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Travelers must pay $5.3 million in wrongful conviction lawsuit

Jail cell

Travelers Cos. Inc. units are obligated to pay $5.3 million to a man who was wrongfully convicted of murder even though their coverage was not in effect at the time of his arrest and conviction, a Missouri state appeals court ruled.

The Missouri Court of Appeals in Kansas City, Missouri, held in Tuesday’s ruling in Ryan Ferguson v. St. Paul Fire and Marine Insurance Co. et al. that the insurer was obligated to contribute to a settlement in the case because Mr. Ferguson sustained injuries as defined by the coverage during the almost ten years he was incarcerated.

In March 2004 Mr. Ferguson was arrested and charged with robbery and homicide for the 2001 death of a Columbia Daily Tribune sports editor, Kent Heitholt, according to the court ruling and newspaper reports.

He was convicted in October 2005 and incarcerated until his conviction was vacated in November 2013, after a state appeals court held the prosecutor’s office had withheld evidence from defense attorneys and that Mr. Ferguson had not received a fair trial, according to a news report.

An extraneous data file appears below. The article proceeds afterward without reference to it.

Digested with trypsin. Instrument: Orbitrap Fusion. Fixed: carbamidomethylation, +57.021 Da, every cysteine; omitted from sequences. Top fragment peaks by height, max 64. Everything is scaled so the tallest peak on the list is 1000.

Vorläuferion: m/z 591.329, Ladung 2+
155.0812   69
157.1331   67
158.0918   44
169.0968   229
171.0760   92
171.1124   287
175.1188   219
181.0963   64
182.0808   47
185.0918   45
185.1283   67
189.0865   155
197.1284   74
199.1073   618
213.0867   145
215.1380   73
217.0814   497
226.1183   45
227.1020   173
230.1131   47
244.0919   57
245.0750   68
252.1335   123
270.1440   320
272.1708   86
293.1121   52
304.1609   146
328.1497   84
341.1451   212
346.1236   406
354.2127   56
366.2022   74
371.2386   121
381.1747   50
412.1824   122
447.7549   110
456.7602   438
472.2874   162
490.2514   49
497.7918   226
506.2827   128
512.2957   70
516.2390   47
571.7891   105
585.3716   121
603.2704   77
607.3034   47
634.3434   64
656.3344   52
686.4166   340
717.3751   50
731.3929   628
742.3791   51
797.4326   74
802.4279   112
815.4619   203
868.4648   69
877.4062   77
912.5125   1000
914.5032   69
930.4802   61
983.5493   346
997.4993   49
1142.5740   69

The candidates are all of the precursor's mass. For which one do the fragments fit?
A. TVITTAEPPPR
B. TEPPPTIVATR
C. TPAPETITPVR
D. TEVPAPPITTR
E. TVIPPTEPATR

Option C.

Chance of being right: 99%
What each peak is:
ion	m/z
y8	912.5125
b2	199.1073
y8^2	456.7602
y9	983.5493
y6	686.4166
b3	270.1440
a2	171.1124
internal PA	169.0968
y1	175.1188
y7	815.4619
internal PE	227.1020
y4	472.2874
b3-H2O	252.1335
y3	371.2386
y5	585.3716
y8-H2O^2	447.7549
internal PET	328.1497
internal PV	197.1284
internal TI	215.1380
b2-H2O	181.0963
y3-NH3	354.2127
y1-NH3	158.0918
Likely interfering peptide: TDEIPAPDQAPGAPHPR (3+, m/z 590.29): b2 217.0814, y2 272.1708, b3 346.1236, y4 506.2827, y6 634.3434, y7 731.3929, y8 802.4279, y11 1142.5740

The state elected not to retry Mr. Ferguson, and he was discharged from custody.

After leaving prison, Mr. Ferguson filed a civil lawsuit against five Columbia, Missouri, police officers involved in his case and the city of Columbia, which resulted in an $11 million settlement, according to the ruling.

Columbia and its officers were insured by law enforcement liability policies through St. Paul from Oct. 1, 2006, through Oct. 1, 2010, and by a similar policy through Travelers Indemnity Co. from Oct. 1, 2010, through Oct. 1, 2011, according to the ruling.

In 2018, a circuit court held the insurers should pay $5.3 million toward the settlement, which reflected $1 million for each of the five years Mr. Ferguson was incarcerated within the policy period, and $854,000 in attorneys’ fees, less a $500,00 self-insured retention.

On appeal, the insurers argued they should not be obligated to contribute to the settlement because Mr. Ferguson’s injury occurred before the policy period began.

The unanimous-three judge appeals court panel disagreed.

“The policy at issue before us defines ‘injury’ as ‘hurt, damage, or loss sustained’ supra,” the ruling stated.

“Ferguson testified that he did not have any physical injuries during his incarceration, but at a minimum, Ferguson sustained the loss of liberty, loss of time, and deprivation of society each day of his incarceration, and the district court divided the damages related to the year in which they were sustained.

“Therefore, we conclude that Ferguson met his burden to demonstrate the Insurers have a duty to indemnify Columbia for Ferguson’s personal injuries,” said the ruling, in affirming the lower court ruling.

Attorneys in the case could not be reached for comment.

In August, a federal court said an excess insurer was not obligated to provide coverage in connection with an attempted murder in a Florida hotel, in a case that hinged on the definition of sublimit. 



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